Let $A$ be a real matrix of size $m\times n$, i.e., $A \in \mathbb{R}^{m\times n}$. Suppose all rows of $A$ are distinct, i.e., $A_i \ne A_j$ for $i\ne j$. Note that $A$ might not be a full rank matrix as it allows $A_i = 2A_j$. I want to find a vector (at least existence) in the column space of $A$ whose entries are all distinct.

I know that if $m \le n$ and $A$ is a full rank matrix, for any vector $b$ whose entries are distinct, we can find a vector $Aw \in Col(A)$ where $w = A^\dagger b$ ($A^\dagger$ is the Moore-Penrose inverse of $A$). However, I am not sure how to prove or disprove this in other cases, i.e., $A$ is not full rank and/or $m > n$.

Any comments/suggestions/answers will be very appreciated.

  • $\begingroup$ Are you considering matrices over the reals? Because for finite fields, it might be possible to construct counter examples simply because there aren't enough distinct elements in the fields for entries in your vector. $\endgroup$ – Dirk Jun 26 at 4:44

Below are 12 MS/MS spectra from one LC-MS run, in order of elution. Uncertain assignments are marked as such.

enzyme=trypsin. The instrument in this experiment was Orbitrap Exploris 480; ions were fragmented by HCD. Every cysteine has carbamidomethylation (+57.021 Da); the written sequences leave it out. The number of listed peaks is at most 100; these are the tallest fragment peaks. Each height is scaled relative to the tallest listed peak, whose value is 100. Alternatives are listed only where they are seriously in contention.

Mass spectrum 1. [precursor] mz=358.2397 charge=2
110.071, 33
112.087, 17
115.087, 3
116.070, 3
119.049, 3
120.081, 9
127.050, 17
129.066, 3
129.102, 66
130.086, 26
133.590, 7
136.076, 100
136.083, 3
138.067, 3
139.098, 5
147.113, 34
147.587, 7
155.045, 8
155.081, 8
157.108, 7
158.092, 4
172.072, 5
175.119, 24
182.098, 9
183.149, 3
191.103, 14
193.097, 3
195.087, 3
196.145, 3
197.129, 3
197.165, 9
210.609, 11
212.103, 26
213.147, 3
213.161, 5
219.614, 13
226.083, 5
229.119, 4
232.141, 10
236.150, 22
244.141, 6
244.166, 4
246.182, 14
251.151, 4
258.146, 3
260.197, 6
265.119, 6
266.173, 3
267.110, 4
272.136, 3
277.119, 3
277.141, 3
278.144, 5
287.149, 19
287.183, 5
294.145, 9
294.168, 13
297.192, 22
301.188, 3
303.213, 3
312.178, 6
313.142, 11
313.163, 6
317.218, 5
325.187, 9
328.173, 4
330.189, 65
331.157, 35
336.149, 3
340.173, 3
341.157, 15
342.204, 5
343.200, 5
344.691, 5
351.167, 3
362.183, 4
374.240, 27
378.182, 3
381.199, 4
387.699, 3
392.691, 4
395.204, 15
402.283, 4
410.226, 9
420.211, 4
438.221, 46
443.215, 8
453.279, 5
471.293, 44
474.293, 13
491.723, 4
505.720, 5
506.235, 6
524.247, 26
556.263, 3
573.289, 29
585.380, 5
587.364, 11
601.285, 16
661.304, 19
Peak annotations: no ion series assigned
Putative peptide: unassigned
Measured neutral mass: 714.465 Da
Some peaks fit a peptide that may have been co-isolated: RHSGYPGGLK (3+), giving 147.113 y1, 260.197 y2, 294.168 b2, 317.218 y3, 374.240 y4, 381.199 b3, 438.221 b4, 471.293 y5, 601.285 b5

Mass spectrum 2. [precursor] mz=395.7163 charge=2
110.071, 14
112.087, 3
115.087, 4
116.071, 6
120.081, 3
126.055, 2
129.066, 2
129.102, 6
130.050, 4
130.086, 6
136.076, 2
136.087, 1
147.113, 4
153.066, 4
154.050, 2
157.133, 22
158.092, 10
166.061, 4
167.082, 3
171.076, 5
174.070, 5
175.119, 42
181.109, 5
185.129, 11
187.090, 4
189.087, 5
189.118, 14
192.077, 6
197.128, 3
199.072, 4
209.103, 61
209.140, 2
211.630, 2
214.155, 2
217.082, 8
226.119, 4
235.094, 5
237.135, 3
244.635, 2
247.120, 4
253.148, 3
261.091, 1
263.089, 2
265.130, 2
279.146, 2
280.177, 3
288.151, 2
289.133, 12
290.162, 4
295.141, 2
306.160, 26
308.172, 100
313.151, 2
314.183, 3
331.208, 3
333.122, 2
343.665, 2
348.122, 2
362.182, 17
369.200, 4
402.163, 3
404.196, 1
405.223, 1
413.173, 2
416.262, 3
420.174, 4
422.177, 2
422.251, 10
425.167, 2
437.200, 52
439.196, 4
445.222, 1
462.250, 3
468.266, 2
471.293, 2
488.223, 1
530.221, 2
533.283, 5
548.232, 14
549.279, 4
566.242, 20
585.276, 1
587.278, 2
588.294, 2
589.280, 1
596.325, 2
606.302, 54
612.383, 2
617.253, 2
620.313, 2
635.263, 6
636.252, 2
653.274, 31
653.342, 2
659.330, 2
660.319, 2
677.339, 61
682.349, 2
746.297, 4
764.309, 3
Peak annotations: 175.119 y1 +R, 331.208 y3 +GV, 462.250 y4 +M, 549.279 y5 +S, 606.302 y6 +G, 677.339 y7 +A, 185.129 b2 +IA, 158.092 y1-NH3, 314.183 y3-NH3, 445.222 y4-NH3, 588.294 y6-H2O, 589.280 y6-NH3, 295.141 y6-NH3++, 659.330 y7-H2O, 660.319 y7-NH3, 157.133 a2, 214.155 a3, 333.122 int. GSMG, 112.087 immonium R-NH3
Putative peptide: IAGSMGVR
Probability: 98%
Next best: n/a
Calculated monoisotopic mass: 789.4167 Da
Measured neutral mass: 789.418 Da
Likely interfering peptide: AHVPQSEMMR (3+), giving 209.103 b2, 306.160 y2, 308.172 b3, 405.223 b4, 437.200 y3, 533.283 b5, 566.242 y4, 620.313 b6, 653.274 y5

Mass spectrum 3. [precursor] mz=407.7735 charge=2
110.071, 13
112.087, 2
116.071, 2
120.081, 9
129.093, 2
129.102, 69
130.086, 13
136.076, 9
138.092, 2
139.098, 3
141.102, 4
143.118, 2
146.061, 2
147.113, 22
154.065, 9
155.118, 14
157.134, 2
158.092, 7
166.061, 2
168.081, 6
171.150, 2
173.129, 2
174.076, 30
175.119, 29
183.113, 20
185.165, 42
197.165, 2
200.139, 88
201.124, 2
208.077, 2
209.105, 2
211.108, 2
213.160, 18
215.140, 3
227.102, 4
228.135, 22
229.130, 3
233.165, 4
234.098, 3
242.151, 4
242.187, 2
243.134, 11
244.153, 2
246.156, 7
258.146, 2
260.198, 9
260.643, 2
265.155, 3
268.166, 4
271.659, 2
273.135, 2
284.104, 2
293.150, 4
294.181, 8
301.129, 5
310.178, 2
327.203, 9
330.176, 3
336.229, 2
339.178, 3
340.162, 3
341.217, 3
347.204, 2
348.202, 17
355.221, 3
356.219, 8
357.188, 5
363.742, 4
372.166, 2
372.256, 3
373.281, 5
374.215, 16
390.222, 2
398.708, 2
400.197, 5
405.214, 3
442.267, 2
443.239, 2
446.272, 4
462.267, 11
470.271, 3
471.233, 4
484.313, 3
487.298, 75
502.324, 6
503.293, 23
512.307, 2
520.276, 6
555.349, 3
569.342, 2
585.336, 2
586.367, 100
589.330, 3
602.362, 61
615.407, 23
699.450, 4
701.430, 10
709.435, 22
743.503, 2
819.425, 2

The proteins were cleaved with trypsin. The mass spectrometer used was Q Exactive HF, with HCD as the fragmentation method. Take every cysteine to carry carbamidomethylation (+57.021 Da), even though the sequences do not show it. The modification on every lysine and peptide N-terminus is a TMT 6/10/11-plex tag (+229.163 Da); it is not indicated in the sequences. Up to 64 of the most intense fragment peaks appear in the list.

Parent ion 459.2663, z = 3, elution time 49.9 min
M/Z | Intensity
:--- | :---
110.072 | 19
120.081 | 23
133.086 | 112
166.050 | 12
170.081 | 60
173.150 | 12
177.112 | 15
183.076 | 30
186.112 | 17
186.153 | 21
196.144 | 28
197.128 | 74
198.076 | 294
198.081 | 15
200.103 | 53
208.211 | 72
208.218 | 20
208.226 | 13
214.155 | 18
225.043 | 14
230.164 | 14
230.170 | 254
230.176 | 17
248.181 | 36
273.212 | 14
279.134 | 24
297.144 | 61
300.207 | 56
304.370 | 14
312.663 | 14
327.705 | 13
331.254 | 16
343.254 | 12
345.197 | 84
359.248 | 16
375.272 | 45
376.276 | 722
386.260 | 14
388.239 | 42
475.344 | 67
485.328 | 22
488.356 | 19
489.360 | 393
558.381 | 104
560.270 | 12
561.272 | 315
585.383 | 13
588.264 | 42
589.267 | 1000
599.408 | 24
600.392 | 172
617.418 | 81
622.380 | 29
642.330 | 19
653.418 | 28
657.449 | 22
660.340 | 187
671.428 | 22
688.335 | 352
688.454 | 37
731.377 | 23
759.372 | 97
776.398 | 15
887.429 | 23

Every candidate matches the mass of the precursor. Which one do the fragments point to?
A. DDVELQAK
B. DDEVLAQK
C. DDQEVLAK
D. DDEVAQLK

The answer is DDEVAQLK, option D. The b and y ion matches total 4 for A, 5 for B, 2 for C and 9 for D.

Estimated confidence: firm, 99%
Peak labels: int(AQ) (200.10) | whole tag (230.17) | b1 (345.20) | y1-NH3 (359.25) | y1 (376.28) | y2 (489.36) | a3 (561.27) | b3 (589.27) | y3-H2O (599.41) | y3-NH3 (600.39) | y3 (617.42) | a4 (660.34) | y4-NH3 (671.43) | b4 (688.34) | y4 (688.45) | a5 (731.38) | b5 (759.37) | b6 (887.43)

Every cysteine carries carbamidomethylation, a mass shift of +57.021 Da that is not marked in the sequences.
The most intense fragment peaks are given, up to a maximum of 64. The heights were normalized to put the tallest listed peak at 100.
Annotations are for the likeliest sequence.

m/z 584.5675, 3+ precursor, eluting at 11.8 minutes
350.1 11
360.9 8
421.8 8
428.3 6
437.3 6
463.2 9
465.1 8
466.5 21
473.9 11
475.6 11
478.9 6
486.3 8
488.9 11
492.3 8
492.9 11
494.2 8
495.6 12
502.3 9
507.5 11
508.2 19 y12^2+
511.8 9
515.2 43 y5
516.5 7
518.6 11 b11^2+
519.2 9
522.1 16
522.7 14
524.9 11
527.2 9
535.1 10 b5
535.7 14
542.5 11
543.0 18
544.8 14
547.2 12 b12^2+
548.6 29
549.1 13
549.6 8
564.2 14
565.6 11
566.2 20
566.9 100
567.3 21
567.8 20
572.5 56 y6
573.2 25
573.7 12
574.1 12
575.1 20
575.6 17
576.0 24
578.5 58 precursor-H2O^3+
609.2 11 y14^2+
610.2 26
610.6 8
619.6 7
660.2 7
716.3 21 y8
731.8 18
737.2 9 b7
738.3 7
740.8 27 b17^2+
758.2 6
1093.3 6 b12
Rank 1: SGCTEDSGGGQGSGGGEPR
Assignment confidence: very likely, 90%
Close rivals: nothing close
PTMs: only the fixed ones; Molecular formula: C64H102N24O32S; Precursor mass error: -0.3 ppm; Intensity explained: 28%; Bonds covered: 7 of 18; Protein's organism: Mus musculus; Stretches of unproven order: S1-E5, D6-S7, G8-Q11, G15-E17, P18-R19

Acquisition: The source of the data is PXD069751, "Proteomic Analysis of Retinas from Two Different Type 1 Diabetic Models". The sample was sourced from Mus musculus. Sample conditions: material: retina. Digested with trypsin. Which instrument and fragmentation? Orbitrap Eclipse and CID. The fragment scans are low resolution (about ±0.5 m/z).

• $\begingroup$ @Dirk Yes, I am considering matrices over the real numbers. $\endgroup$ – induction601 Jun 26 at 4:45

The required vector $x$ always exists.

To begin, as the first two rows of $A$ are different, $a_{1j}\ne a_{2j}$ for some $j$. If we take $x=e_j$, the first two entries of $Ax=a_{\ast j}$ will be distinct.

Now suppose we have found an $x$ such that the first $r\,(\ge2)$ entries of $y=Ax$ are distinct. Suppose $y_{r+1}=y_i$ for some $i\le r$. Pick an index $j$ such that $a_{ij}\ne a_{r+1,j}$. Replace $x$ by $x+te_j$ for a sufficiently small $t>0$. With this new $x$, the first $r+1$ entries of $Ax$ are distinct. Continue in the manner, we will finally obtain a desired vector $x$.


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